Texas A&M's Johnson wins the ASBMB–Lipmann lectureship
Arthur E. Johnson, a distinguished professor at the Texas A&M Health Science Center’s College of Medicine, has been chosen to give the Fritz Lipmann Lectureship at the American Society for Biochemistry and Molecular Biology annual meeting in April in Washington, D.C.
“I am very honored to receive this award, and I thank ASBMB and the students, postdocs and collaborators who made this possible. Since Dr. Lipmann discovered EF-Tu, the focus of much of my early research, being named the Lipmann lecturer has extra significance for me.”
“Art revolutionized our understanding of how complex protein machines operate,” says Vytas A. Bankaitis of the University of North Carolina at Chapel Hill School of Medicine, who nominated Johnson for the award. “The level of international acclaim and respect afforded to him by the larger scientific community is richly deserved on the basis of his outstanding research accomplishments over a distinguished career.”
The lectureship, which is awarded every two years, recognizes investigators who make conceptual advances in biochemistry, bioenergetics and molecular biology. Johnson was named the winner for pioneering the use of site-specific incorporation of non-natural amino acids into polypeptides and biophysical fluorescence approaches toward detailed elucidation of the dynamics and functional mechanisms of complex molecular machines.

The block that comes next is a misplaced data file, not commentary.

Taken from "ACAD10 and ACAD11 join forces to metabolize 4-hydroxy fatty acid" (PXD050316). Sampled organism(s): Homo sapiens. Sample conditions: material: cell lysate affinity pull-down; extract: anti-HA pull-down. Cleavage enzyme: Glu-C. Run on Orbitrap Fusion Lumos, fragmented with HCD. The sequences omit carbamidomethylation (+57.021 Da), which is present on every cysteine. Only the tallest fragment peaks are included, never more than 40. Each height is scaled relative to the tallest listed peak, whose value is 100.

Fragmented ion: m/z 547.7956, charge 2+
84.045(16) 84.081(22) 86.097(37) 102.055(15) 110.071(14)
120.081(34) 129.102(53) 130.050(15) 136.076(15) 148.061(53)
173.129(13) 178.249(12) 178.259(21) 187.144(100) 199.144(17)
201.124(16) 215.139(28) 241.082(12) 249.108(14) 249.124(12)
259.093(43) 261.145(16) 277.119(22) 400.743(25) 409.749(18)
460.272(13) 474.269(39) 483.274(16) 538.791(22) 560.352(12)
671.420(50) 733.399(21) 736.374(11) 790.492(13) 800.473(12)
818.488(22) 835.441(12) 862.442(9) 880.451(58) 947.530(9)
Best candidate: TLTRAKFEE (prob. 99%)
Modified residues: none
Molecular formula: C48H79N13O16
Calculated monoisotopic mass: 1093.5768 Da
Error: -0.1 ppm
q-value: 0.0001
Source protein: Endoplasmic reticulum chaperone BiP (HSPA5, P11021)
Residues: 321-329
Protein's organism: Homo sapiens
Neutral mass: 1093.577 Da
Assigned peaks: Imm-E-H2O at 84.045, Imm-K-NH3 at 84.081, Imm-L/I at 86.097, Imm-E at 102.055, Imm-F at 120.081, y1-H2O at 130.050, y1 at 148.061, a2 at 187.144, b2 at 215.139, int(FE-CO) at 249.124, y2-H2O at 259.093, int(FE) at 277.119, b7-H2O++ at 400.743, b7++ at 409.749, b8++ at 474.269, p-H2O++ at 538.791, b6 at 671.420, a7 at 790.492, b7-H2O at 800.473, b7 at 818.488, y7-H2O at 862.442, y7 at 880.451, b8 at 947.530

After completing his undergraduate studies in chemistry at the California Institute of Technology in the 1960s, Johnson taught and coached football in Boston. He then went on to earn his doctorate in chemistry at the University of Oregon in 1973 and conduct postdoctoral work at Columbia University.
Thereafter, he joined the faculties of the University of Oklahoma in 1977 and Texas A&M University in 1994. Today, he holds the E. L. Wehner-Welch Foundation chair in chemistry at the College of Medicine.
To this day, Bankaitis says, the approaches Johnson pioneered remain the most powerful, yet accessible, tools to study the dynamics of complex biochemical systems. Additionally, he says, Johnson always has been “a gentleman scientist.”
“These days, it is all too common for researchers to be driven to prolific productivity by the motive of enterprise – the desire to be recognized, to win awards, to establish themselves personally,” he emphasizes. “While all of these motives are legitimate in proper measure, what is often lost is the proportion between mentorship and enterprise, between noble scientific pursuit and competition for the more material rewards, between a genuine desire to foster the independent careers of young researchers and exploitation of those talents.
“Art Johnson has always been a consummate professional – a great scientist, an effective and engaged mentor, a dedicated and effective teacher, and an outstanding citizen with respect to professional service.”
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